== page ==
Big Central Bank Meetings Present an Opportunity to Profit

central bank meetingsThe world will be awash in central bank meetings this week. Global authorities on monetary policy are gearing up for what promises to be a crucial moment in central banking history.

Seven central banks will release policy statements or minutes, as shown in the chart to the right.

Today (Tuesday) the Central Bank of the Republic of Turkey and the Central Bank of Nigeria kicked things off. Contrary to what Western economies have been doing, these two emerging economies mulled cuts to high interest rates. Turkey cuts its rate to 7.75% from 8.25%. Nigeria held steady at 13%.

The week will round out with central bank meetings of the more accommodative Bank of Japan and European Central Bank.

Here's what you should be watching for this week...

Bank of Japan: Expect Few Surprises

Japan is still fighting deflation. The struggle has gone on for about 20 years now. Organisation for Economic Co-Operation and Development (OECD) data shows prices fell by 0.4% in November.

The Bank of Japan is going to stick to its 2% inflation target. In an October meeting, the BOJ announced it was accelerating its bond-buying program. The original quantitative easing in Japan had the BOJ buying government bonds at a pace of 60 trillion to 70 trillion yen a year ($505.6 billion to $590 billion). The October announcement upped that figure by 10 trillion yen ($83.4 billion).

There will likely be no big surprises on the bond-buying front.

Several news reports did suggest the BOJ may take some new action, however. This will likely come in the form of an extension of certain bank lending incentive programs set to expire in March. The two programs include the Growth-Support Funding Facility and the Stimulating Bank Lending Facility.

The efficacy of Japan's monetary policy regime is still very much unproven. Rates are already extremely low. The average overnight call rate is 0.077%, according to the most recent data from the BOJ. It's hard to grasp how effective an extension would be.

Accommodative policies have done little to lift Japan out of its economic malaise. More of the same is not the answer.

Inflation will only come once consumers and businesses are borrowing and spending. Loan demand is still rather low, according to data from the BOJ released in October.

Without an uptick in the velocity of money, you can be sure the Bank of Japan's efforts will bear no fruit.

But the BOJ's monetary policy actions this week are expected to bring little surprises. In the big picture of global central banking, the spotlight will be on the ECB.

Here's why...

The European Central Bank: QE Is Fast Approaching

For many ECB observers, this is the week. Many economists expect that at Thursday's meeting ECB president Mario Draghi will announce Eurozone quantitative easing (QE).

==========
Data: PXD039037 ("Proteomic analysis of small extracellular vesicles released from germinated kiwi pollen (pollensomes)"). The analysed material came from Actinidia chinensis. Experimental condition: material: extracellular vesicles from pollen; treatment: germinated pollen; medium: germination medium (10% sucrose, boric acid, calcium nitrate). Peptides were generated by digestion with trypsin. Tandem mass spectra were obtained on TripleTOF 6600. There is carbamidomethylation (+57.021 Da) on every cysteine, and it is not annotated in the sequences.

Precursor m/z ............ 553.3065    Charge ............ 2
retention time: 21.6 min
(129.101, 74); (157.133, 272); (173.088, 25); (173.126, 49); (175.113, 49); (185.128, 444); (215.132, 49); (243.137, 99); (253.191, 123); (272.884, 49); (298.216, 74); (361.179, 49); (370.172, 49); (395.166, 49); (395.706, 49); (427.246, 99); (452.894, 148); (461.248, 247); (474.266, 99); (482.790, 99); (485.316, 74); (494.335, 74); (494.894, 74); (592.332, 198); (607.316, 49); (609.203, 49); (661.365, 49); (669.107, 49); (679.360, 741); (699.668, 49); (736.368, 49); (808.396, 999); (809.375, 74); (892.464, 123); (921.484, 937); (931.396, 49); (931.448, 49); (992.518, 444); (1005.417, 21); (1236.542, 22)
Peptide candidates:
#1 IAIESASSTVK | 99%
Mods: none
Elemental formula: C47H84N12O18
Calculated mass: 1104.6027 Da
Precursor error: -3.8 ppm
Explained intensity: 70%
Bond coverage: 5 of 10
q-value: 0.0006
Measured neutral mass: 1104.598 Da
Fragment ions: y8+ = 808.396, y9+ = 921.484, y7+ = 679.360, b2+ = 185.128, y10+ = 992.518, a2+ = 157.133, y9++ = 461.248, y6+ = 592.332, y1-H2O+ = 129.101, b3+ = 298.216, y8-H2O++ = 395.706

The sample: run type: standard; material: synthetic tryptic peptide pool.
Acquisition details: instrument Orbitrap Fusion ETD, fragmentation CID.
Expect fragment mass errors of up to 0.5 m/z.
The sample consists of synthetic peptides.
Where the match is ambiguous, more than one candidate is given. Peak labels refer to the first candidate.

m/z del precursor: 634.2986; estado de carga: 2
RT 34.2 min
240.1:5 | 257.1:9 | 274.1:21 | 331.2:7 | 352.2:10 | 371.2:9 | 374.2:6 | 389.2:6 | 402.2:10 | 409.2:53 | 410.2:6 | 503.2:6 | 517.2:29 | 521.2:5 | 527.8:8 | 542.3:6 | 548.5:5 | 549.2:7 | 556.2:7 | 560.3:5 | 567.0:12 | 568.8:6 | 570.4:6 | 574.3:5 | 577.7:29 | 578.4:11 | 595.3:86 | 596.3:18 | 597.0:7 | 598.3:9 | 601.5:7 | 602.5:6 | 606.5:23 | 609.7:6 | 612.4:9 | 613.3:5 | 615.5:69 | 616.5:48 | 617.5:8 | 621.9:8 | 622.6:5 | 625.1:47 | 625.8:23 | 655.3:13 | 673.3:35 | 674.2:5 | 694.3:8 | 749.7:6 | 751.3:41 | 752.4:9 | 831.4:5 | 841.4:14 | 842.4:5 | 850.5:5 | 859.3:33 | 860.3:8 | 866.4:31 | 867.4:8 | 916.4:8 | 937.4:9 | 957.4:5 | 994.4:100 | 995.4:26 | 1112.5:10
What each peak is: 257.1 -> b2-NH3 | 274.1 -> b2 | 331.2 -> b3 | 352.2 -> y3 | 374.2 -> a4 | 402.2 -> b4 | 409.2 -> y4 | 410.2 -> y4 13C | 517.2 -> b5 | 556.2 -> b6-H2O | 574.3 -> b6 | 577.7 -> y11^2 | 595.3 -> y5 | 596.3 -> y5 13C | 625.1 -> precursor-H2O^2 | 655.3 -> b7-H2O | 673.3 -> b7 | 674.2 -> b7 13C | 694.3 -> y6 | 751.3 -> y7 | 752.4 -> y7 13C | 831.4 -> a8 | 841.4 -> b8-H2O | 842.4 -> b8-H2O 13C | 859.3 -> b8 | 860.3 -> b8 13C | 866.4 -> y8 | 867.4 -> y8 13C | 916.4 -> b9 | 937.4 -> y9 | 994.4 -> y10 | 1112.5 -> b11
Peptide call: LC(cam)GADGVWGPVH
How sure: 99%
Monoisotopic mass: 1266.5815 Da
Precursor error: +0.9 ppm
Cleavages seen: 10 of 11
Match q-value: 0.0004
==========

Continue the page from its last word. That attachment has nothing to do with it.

Eurozone QE will not look like U.S. Federal Reserve QE, however. The European financial system is hardly as deep as that of the U.S. So you're not going to see a large-scale twin-buying spree of mortgage-backed securities and government bonds.

Instead, Eurozone QE will be primarily a sovereign bond-buying program, to the tune of about €500 billion.

You can expect an announcement, but when the QE will happen is uncertain. The main goal of Eurozone QE is to depreciate the euro. That will help pick up exports and stave off the deflationary pressures that come with a strengthening currency.

Draghi already has managed some depreciation purely on rhetoric and expectations. Since peaking at $1.3934 in March 2014, the euro has fallen about 11% to 11-year lows.

The euro's current downtrend has come on speculators looking to short the currency for gains ahead of what is expected to be a much larger QE-fueled depreciation. But the sell-side pressure on these expectations has done much of the job already. And the Swiss National Bank's move to unpeg its currency from the euro last week further fueled the descent.

CIA economist and author of The Death of Money James G. Rickards tweeted this last week:

Bank of Japan

Draghi has sailed by on just his words before. When bond yields were soaring in 2012, he announced the Outright Monetary Transaction program aimed at unlimited bond-buying. The mere mention helped push down yields enough that the actual program was never implemented. Draghi's words already have done so much that any QE talk Thursday may just be a feint.

This isn't to say Eurozone QE won't happen.

But with the Eurozone, it's never as simple as it seems. And for the ECB, this is uncharted territory.

How to Play the Big Central Bank Meetings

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Investors have two ways to profit from the central bank meetings. According to Money Morning Chief Investment Strategist Keith Fitz-Gerald, the yen is going to 200 against the dollar in less than two years. An easy way to short the yen is to buy ProShares UltraShort Yen ETF (NYSE Arca: YCS), an ETF whose share price rises whenever the yen falls against the U.S. dollar.

The euro is a little different. It will likely go to dollar parity in the long-term, but QE is already priced into the markets. If you're not short the euro now, you may be better off waiting for a clear-cut announcement that Draghi will employ QE. This will boost the European markets. At that point, the best play will be the Wisdom Tree Europe Hedged Equity ETF (NYSE Arca: HEDJ). It provides the most liquid play for European stocks and hedges against a weakening currency.

The Bottom Line: Amidst a wave of central bank meetings this week, the ECB and the BOJ matter the most. The BOJ strategy will change little save for the possible extension of a mostly ineffective lending program. The ECB will probably announce a bond-buying program to hasten depreciation of the euro. Savvy investors can profit from both moves.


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